Sunday, September 23, 2018

Regain the trust of the people

Two decades ago, when a foreigner presents a negative aspect of Singapore, the majority of Singaporeans will speak out in support of Singapore.

Their response is due to the following reasons:

a) The Singaporeans have a high trust in the government
b) The believe that the decisions of the government are taken for the good of the people.

This is not the case today.

Many Singaporeans think that the government leaders work for themselves and to protect their high salaries. They do not take care of the interest of the common people.

We need to change this situation. The PAP has to regain the trust of the people or the people have to vote for a new government.


Anonymous said...

The Prime Minister is worth 900万 annually.

Most of the untrustworthy Ministers are worth only 5万 a year. They have very membuat keputusan yang lemah. So fake.

Anonymous said...

Trust? 3 smoke bombs can become 5.
Only take action when it becomes public otherwise sweep under the carpet.
Trust ? Passing the buck.
President calibre can change anyhow.
Goal post can anyhow move.
Fake maintenance record.
Trust? Sell all the government land at super high prices and than try to cool the property.
Good at finding scapegoats trying desperately to maintain their image. Tree anyhow fall and kill and it always been the tree's fault not the people who was suppose to maintain it.
Has public sued any government agencies ever won?
Will GST ever stop increasing?
Taxis take their families to market during weekends. Not easy to get one in the morning.
Pigeons are all over the hawker centres again its the bird's fault.
Trust? Changing election boundaries when are where anyhow.
Most patients who underwent surgeries had to undergo at least twice. Was it on purpose for the doc to make more money?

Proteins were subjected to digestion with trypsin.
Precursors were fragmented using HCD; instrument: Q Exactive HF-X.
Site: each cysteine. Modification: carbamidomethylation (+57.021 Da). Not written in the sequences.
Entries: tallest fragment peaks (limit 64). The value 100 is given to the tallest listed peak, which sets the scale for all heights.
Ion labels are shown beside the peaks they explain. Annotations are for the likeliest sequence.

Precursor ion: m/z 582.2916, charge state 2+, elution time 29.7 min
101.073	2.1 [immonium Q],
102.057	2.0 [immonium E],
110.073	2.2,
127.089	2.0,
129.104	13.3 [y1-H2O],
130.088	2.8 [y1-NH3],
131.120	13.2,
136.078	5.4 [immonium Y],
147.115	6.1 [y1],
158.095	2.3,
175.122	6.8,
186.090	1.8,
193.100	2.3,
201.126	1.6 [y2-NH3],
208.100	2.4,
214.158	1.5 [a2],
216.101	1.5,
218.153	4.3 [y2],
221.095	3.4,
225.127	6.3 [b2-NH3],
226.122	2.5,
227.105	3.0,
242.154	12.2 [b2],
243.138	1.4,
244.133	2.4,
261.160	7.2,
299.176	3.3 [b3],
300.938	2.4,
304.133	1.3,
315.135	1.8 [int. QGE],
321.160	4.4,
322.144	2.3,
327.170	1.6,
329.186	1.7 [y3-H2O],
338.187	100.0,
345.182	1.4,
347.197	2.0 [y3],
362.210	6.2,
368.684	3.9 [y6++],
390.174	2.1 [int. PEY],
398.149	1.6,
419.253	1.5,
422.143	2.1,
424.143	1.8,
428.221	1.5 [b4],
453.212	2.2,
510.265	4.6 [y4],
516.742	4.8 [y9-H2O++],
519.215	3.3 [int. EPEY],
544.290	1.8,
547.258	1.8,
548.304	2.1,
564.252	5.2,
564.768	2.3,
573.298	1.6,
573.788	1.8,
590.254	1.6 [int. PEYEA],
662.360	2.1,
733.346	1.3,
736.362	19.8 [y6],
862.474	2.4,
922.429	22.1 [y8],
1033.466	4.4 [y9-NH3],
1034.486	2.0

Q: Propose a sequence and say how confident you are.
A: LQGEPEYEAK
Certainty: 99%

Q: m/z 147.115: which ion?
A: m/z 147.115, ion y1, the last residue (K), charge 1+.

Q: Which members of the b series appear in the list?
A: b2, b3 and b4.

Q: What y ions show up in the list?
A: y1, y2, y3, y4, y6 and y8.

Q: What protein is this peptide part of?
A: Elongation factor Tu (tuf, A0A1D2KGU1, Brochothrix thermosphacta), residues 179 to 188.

Car accidents the garage damaged all the interior of the boot before the surveyor came? The surveyor just signed blindly?
Molest and sexual predators all over the place.
Ministers talk not on same wavelength. One said we need more babies but no solutions.

Anonymous said...

[Car accidents the garage damaged all the interior of the boot before the surveyor came? The surveyor just signed blindly?}

Maybe need to check the surveyors bank account too?

Anonymous said...

Stringent guidelines needed on car accident claims
PublishedJul 7, 2018,

Earlier this year, I was involved in a minor accident where my car collided with another car.
There was no damage to my car, and the other car suffered a small dent on its rear bumper.
To save everyone the hassle of going through the insurance claims process, I offered to pay upfront for the repair at any workshop.

The other party flatly refused and insisted on sending his car to the authorised dealer, as it was new.
About six months later, I had a rude shock when my insurer informed me that the other party was claiming a repair bill of more than $9,000.
I found this outrageous and absurd.

Any skilled workman would have been able to restore the small dent instead of replacing the entire bumper.
Even if the bumper had to be replaced, surely it does not add up to $9,000.
Was this repair and expected bill approved and endorsed by the insurance claims adjuster?
I am certain I am not the only motorist who has encountered such a situation.
Grossly inflated accident claims are why Singapore's vehicle insurance premiums have continuously risen.
This blatant abuse of the system has to be stopped.
It is high time the General Insurance Association of Singapore comes together with the insurance claims adjusters to implement a set of transparent and stringent guidelines on accident claims.
In situations where repair is a viable option, with the damaged area returned to its original state, the owner should not be able to demand a new part replacement.
If soft laws cannot stop errant behaviour, then the Government should step in with hard laws.

Anonymous said...

Take action against workshops that submit inflated claims